Nguyen Dynasty’s reforms expressed through chau ban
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Nguyen Dynasty’s reforms expressed through chau ban Nguyen Dynasty reforms expressed through chau ban
Administrative reforms are very important to the development of a nation, State managers and researchers agreed during a conference reviewing administrative reforms under the Nguyen Dynasty (1802-1945), reflected through chau ban (official administrative papers).

nguyen dynasty’s reforms expressed through chau ban hinh 0

The Ministry of Home Affairs hosted the event in Hanoi late last week with the aim of acknowledging the value of administrative reforms under the Nguyen Dynasty.

The panelists discussed what can be learnt from the Kings’ policies and how the reforms continue to influence the country today.

Deputy Minister of Home Affairs Nguyen Trong Thua said "this is the good chance for us to acknowledge the great contributions of the ancestors in establishing and developing the country".

“By the way, we also have lessons learnt from administrative reforms in history, to apply to today’s society,” he said. “The conference is also a forum to research further and exchange knowledge about the regulations and remarkable achievements of administrative reforms in the history,” said Thua.

Opening the conference, Dang Thanh Tung, head of the State Department for Records and Archives, said at least one administrative reform was organised during each dynasty.

Chau ban, including laws, decrees, edicts and instructions for resolving problems in various fields such as politics, military affairs, foreign affairs, economy, society and culture, received the certificate of the Asian-Pacific Region’s Memory of the World Programme in 2014. They also recorded details of the administrative reforms of the Nguyen Kings.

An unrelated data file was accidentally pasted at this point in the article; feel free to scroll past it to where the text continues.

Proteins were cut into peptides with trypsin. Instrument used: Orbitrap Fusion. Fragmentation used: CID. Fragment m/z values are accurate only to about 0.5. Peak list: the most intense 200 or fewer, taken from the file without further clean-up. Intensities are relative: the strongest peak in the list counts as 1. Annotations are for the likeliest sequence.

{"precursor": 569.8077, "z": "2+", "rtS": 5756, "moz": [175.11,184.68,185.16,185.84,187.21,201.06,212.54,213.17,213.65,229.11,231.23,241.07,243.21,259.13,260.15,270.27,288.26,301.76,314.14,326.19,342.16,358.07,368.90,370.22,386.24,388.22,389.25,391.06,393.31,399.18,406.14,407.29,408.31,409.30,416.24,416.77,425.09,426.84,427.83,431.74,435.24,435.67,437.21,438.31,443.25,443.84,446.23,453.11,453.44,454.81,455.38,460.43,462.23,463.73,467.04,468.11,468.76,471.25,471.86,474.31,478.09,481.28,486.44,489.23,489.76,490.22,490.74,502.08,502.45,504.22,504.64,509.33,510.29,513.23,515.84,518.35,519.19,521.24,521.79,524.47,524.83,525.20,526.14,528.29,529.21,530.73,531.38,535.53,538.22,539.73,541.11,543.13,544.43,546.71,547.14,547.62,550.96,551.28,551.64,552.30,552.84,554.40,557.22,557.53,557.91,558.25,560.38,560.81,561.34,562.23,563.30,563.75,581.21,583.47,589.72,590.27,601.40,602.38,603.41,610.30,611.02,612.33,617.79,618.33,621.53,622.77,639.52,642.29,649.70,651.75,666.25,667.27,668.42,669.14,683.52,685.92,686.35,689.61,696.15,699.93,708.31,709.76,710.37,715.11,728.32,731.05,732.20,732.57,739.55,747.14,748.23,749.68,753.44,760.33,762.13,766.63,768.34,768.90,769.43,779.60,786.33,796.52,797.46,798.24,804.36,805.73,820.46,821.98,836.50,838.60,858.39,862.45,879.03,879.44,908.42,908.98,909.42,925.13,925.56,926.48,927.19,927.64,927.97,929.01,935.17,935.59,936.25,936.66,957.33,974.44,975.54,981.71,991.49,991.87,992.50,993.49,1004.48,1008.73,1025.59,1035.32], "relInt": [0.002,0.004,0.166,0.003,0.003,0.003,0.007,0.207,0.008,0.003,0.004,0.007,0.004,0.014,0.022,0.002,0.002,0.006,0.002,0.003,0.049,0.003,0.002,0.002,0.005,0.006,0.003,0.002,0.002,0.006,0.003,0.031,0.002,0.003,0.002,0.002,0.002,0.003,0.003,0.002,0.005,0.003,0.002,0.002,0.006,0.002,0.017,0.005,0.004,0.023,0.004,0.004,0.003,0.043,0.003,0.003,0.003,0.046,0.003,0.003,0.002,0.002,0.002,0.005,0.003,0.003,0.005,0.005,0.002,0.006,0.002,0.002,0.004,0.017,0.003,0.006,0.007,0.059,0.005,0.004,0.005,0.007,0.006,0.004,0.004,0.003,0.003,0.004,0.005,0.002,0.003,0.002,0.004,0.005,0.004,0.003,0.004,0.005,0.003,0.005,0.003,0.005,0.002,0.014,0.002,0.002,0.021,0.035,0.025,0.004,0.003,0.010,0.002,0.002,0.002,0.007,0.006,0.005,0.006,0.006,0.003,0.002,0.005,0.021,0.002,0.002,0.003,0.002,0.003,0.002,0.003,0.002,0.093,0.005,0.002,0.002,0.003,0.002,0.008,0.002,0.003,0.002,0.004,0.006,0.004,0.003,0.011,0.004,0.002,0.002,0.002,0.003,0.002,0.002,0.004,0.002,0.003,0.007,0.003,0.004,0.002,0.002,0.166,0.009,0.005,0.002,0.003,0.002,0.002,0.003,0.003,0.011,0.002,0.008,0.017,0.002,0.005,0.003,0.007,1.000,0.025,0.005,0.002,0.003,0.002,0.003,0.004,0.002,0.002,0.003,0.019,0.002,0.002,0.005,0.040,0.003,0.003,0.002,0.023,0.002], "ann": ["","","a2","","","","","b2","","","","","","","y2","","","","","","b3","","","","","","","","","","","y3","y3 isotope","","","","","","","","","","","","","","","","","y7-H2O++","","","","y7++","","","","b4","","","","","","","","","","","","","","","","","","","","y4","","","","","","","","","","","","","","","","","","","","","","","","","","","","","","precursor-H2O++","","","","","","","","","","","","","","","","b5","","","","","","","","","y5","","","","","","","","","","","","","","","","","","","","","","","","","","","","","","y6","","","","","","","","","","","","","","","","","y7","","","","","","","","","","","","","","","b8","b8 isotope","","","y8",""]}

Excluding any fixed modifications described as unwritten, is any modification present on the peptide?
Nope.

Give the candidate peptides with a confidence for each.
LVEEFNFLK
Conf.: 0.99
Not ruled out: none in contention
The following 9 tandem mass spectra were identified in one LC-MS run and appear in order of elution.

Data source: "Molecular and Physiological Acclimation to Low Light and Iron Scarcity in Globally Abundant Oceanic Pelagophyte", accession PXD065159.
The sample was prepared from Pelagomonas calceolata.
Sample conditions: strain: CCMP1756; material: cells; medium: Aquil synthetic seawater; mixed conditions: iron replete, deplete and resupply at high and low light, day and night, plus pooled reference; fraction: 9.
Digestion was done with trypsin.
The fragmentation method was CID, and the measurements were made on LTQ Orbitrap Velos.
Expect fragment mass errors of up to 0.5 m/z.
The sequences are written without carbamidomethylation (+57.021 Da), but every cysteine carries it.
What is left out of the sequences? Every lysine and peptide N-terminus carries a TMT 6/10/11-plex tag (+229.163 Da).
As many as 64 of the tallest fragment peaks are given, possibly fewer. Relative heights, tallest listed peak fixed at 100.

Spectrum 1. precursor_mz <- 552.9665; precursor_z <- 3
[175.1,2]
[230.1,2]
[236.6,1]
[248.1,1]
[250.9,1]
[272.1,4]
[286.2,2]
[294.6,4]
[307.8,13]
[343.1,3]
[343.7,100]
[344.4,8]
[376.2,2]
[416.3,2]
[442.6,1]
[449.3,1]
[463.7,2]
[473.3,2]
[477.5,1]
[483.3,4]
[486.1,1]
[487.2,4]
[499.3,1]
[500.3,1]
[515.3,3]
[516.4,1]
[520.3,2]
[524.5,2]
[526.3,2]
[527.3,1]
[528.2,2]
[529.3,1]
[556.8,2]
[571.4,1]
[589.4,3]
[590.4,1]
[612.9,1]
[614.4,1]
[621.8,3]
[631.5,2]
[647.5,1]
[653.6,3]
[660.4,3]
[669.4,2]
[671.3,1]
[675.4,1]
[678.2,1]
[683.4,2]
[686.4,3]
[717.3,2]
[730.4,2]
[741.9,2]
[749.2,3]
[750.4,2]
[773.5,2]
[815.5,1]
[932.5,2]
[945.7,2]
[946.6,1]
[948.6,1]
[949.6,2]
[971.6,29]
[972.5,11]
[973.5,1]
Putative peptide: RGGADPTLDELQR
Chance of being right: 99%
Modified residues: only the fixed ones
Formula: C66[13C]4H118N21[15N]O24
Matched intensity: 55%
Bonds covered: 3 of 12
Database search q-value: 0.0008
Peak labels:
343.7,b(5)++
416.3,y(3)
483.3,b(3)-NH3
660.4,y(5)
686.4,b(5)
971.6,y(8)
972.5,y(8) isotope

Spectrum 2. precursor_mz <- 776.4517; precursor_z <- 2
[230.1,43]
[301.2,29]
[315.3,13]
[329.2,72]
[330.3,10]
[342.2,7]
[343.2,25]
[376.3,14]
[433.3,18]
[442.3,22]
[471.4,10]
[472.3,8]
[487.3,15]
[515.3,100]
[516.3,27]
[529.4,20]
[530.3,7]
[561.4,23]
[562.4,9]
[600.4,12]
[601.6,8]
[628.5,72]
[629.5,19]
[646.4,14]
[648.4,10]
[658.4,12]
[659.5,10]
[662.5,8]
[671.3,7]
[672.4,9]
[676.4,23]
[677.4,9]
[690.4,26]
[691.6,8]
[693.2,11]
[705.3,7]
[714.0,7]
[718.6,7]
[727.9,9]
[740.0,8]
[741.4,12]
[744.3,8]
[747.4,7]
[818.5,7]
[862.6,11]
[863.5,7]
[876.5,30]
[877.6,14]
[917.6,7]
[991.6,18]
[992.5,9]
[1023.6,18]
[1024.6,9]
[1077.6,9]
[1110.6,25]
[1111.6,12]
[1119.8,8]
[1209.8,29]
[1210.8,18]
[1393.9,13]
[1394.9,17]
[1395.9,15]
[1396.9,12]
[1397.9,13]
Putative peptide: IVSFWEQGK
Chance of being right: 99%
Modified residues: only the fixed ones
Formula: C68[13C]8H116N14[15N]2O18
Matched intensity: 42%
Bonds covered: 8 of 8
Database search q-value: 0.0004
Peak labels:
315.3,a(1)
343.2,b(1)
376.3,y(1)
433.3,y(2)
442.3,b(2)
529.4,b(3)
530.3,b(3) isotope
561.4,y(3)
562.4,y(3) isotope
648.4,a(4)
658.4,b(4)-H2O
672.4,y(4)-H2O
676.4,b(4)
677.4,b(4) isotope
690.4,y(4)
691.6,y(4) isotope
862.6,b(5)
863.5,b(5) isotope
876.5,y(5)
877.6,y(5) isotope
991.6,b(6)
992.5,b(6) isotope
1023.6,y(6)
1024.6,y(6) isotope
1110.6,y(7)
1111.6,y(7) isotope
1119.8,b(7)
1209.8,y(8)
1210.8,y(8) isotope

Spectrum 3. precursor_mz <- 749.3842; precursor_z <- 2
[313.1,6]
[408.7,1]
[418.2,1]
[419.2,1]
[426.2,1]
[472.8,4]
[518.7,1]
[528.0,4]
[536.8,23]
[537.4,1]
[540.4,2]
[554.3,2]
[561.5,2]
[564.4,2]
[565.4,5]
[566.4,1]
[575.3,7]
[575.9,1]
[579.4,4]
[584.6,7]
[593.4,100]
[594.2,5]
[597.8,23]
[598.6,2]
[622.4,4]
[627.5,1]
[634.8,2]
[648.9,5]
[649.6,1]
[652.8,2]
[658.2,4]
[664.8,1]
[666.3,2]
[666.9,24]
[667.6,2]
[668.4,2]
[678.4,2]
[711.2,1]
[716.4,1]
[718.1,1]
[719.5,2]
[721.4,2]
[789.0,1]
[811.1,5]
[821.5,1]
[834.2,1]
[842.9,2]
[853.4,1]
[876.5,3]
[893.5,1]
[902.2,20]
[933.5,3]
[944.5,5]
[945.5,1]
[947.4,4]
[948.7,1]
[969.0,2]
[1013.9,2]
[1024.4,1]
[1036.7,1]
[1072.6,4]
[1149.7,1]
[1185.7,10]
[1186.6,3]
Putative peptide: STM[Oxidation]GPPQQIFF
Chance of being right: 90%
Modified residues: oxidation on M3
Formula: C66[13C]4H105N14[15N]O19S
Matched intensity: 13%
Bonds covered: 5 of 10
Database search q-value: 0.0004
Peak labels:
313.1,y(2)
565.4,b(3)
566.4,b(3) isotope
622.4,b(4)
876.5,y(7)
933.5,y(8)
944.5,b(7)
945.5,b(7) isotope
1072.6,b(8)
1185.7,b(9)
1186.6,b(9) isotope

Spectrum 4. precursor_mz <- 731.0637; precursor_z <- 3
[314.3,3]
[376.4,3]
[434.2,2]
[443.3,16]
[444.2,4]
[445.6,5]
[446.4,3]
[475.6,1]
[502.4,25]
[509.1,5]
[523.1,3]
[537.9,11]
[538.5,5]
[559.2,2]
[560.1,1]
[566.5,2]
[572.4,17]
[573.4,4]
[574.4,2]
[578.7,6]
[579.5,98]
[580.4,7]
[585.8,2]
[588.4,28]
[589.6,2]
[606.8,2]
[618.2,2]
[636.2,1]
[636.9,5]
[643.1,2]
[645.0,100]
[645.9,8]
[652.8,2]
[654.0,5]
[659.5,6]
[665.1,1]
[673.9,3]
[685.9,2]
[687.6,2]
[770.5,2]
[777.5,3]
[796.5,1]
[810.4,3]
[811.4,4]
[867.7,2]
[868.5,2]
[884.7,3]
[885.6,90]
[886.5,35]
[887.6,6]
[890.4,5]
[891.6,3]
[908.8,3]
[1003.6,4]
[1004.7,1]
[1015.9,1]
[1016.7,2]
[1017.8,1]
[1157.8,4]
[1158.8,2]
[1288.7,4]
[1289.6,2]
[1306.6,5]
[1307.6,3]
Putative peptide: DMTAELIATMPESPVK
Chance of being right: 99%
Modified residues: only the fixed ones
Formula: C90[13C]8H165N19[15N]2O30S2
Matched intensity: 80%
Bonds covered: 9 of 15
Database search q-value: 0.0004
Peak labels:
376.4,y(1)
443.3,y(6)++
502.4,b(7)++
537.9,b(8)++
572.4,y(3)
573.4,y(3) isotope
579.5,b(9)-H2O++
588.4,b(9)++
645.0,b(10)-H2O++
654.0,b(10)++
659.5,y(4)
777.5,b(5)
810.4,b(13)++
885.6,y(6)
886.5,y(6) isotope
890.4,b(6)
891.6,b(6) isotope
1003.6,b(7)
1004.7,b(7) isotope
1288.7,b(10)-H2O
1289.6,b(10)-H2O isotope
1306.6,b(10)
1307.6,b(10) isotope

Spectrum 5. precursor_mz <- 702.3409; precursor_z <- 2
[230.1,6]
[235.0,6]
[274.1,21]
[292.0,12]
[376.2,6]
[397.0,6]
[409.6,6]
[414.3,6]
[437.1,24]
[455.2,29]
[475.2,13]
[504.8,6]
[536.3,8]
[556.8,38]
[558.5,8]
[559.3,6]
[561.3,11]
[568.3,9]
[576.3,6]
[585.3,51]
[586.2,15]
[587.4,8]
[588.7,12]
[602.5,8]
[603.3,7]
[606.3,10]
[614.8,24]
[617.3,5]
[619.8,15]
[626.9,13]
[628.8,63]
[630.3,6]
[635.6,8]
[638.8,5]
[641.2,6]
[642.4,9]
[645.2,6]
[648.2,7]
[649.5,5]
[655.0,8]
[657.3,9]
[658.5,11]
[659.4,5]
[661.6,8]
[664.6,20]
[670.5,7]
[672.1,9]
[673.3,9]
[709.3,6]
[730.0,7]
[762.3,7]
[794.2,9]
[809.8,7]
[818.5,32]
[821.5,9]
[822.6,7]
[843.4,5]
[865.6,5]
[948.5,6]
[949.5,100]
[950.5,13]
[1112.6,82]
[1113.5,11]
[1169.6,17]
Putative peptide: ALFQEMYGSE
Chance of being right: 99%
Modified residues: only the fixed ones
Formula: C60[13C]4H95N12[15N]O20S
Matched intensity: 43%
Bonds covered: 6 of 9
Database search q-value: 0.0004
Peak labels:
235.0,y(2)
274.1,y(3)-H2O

When King Gia Long (1762-1820) started the Nguyen Dynasty, he made new policies such as naming the country Vietnam and introduce new seals and currency.

King Minh Mang (1791-1841) released a royal proclamation that ensured students of Quoc Tu Giam (a royal college built in 1803 in the imperial city of Hue) would receive allowances to encourage them in their study.

In addition, “thieves who confessed their guilt before being investigated would receive clemency”, wrote the king.

Phan Thanh Hai, Director of the Hue Monuments Conservation Centre, remarked that some policies of King Minh Mang still work in the modern society.

For example, he applied the law of hoi ty (a phrase that literarily means “keeping away”) in managing mandarins. Accordingly, people who share a blood line or have a close relationship won’t be appointed to the same office. In an exam, if the contestant and the mandarin working at the examination compound had a close relationship, one of them had to move to another place.

“The law is still up-to-date nowadays, it prevents corruption and collusion to unfairly benefit a single group,” said Hai.

Nguyen Thu Hoai from the National Archives Centre 1 said King Bao Dai tried to create administrative reforms though the country was colonised by the French.

He allowed to open a part of the Royal Citadel to visitors starting in 1938, to showcase a part of the chau ban for public exhibition in 1943, to name streets after Vietnamese famous people, and to allow Vietnamese workers to have a day off on May Day.